This is a weak argument. It dresses Canadian conservatism up in its Sunday best to make an argument for elitism. But isn't that our problem in Canada -- our so-called elites are (generally speaking) full of shit. There were a bunch of experts who signed on to the Green Energy proposals that are now threatening to de-industrialize Ontario. They still have their jobs, and probably get bonuses. But on Facebook, the people of Ontario are expressing their anger.

Those not in elites, not 'experts' generally think that particular areas of expertise are settled, and the engineering is in place so that the effects can be accurately estimated. But in all the important areas, that is not the case.

In economics, for example, what is the better economic policy? You can find economists that will back almost anything. Those presently in fashion see the solution in higher prices (inflation) and are framing policies all through the west to create inflation -- and failing! But higher prices do not benefit society as a whole. They make us poorer.

Populism is what happens when the experts get so confused about how 'their' system works that they don't recognize when they fail!

What do you do when your society's expert elites are ... well, like TC, feckless about money, and too smart to listen to the public? And have tenure?

The mainstream is concerned with housing, and getting the best education for their kid, and where to get daycare -- stuff like that. The other set is concerned with climate change and gender justice. The two worlds have lost touch with each other.

We have 'experts' telling us we can be any sex we want, and forcing us to change the plumbing in our schools to something more appropriate. Huh? And we have 'real conservatives' like Andrew telling us that something so radically and weirdly new is what has evolved out of the refined experiences of the past? What poppycock!

My bet is Conservatives don't know how to react, but they just don't want to rock the boat when the ruling party is doing such a good job of sinking it.

To be clear, not all experts are so out of touch with the goals of mainstream society, but certainly those calling the shots in the most crucial areas of policy-making have failed to deliver, at this particular moment in time.

Populism isn't something to shun. It's our neighbours giving voice to their complaints, and when there are a lot of them, behind an articulate leader, we should listen to them, and maybe even join with them.

This isn't something you derive from definitions, Andrew Coyne style. This is something that comes from the moment, and it is inevitably channelled into our political institutions, where the bugs are worked out. Those institutions are where the refined experience is institutionalized -- not in a blind faith in so-called experts.

Personally, I have no fear because we Canadians have already elected an upper-class fop, backed by the core of the Dalton McGuinty machine, to national office. How could populism be any more threatening than that?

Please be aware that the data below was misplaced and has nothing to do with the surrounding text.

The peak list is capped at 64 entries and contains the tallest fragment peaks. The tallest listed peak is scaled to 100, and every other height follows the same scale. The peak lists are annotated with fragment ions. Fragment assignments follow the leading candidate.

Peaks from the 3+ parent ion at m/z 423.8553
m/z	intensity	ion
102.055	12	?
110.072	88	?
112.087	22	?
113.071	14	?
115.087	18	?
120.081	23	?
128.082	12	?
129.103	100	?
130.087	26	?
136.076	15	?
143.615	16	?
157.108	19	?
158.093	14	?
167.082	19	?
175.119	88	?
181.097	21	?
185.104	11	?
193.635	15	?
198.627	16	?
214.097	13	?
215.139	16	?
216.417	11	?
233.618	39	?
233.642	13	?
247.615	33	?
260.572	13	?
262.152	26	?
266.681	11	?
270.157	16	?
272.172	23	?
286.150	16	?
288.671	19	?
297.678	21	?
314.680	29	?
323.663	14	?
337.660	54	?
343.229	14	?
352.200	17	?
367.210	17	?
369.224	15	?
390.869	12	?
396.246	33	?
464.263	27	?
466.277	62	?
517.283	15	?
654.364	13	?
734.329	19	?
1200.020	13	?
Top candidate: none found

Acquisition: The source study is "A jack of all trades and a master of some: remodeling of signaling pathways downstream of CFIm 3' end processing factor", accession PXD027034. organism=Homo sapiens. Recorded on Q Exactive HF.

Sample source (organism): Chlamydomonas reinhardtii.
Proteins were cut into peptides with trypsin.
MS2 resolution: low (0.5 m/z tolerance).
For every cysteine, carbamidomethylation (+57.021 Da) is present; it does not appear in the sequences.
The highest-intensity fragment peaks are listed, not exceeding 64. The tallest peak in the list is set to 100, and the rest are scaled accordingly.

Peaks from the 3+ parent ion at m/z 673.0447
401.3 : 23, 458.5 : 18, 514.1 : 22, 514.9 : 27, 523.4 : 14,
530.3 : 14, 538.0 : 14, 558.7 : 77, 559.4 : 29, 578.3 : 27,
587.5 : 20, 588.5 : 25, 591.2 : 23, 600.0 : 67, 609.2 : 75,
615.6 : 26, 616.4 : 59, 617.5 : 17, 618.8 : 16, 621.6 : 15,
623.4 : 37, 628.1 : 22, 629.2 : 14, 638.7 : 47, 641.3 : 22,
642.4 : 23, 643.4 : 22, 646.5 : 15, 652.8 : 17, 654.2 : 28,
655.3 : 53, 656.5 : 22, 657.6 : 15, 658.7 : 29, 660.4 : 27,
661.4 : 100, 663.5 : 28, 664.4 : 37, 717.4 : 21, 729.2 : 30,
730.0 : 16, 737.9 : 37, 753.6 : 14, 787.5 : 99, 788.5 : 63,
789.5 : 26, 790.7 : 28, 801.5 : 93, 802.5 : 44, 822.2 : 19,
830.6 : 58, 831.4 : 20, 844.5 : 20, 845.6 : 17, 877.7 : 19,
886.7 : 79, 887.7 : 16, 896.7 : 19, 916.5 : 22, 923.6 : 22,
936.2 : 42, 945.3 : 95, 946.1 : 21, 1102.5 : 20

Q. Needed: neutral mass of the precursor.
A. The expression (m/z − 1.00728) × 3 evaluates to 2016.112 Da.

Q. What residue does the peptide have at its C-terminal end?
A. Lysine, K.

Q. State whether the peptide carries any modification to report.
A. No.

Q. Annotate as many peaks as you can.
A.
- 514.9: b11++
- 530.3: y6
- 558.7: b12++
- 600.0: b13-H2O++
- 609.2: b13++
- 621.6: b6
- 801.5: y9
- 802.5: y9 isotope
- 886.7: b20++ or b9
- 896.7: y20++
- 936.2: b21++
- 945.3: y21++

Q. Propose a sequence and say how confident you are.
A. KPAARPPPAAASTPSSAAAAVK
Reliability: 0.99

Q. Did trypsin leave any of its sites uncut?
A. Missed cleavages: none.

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PostPosted: Tue Mar 07, 2017 1:47 pm    Post subject: Reply with quote

NDP’s Niki Ashton launches leadership campaign, hopes to mobilize millennials to counter ‘Trump-like messages’ in Canada

Marie-Danielle Smith | March 7, 2017 1:05 PM ET

OTTAWA — Inspired by the left-wing populist campaign run by Bernie Sanders in the United States, Manitoba MP Niki Ashton officially announced her bid for the federal NDP leadership Tuesday.

“We need strong leadership to stand up to the elites in Canada and the elite politics … that are holding us back,” she told a small but vocal crowd of supporters at a mid-morning campaign launch event in Ottawa. “It wasn’t supposed to be this way and it doesn’t have to be this way. What we need is a progressive agenda for system change.

“You privatize it? We nationalize it. You deregulate it? We regulate it.”

Ashton’s speech sought to place her bid among the movements “fighting back,” invoking the imagery and slogans of the women’s marches that took place after U.S. President Donald Trump’s inauguration in January, and praising Black Lives Matter for calling attention to racism across Canada. (She even borrowed a Black Lives Matter slogan in her speech, saying, “The system isn’t broken — it was built this way.”)

In an interview with the National Post, Ashton said she’s concerned about American populist narratives spreading north, especially in the Conservative party’s leadership campaigns. Canada isn’t as different from the U.S. as people think, she said.

“In the U.S., the insecurities that come with inequality have led to the rise of people like Donald Trump, but also people like Bernie Sanders. The right is mobilizing around Trump-like messages — the O’Learys, the Leitches. What kind of vision are we putting forward?” she said.

The 34-year-old Ashton, a self-described millennial, wants to see a resurgence in the New Democratic movement, bringing in young working-class people and activists focused on women, racialized groups and indigenous peoples. Ashton said she “grew up around activism” and wants to harness that energy, describing the party’s position as being at a “crossroads.” Her campaign slogan: “Building a movement together.”

“We’ve seen the rise of people taking political action in the last few months, particularly since Donald Trump got elected. Even here in our own country, people are getting out and participating in activities and seeing the need to fight for justice in a big way,” she said.

“We need to be reaching out and connecting with these people. … The NDP has struggled with relevancy over the last while and that’s something that we need to tackle.”

She is obviously confused about populism if she wants to oppose populism by becoming Canada's version of Bernie Sanders! Bernie was more 'populist' than Trump, for Gawd's sake.